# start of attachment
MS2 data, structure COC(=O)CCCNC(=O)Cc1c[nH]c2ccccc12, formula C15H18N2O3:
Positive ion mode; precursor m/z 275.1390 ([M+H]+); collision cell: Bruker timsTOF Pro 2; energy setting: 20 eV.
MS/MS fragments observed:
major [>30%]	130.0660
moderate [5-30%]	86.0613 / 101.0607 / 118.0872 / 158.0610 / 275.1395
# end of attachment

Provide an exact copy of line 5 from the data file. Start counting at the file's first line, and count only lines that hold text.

moderate [5-30%]	86.0613 / 101.0607 / 118.0872 / 158.0610 / 275.1395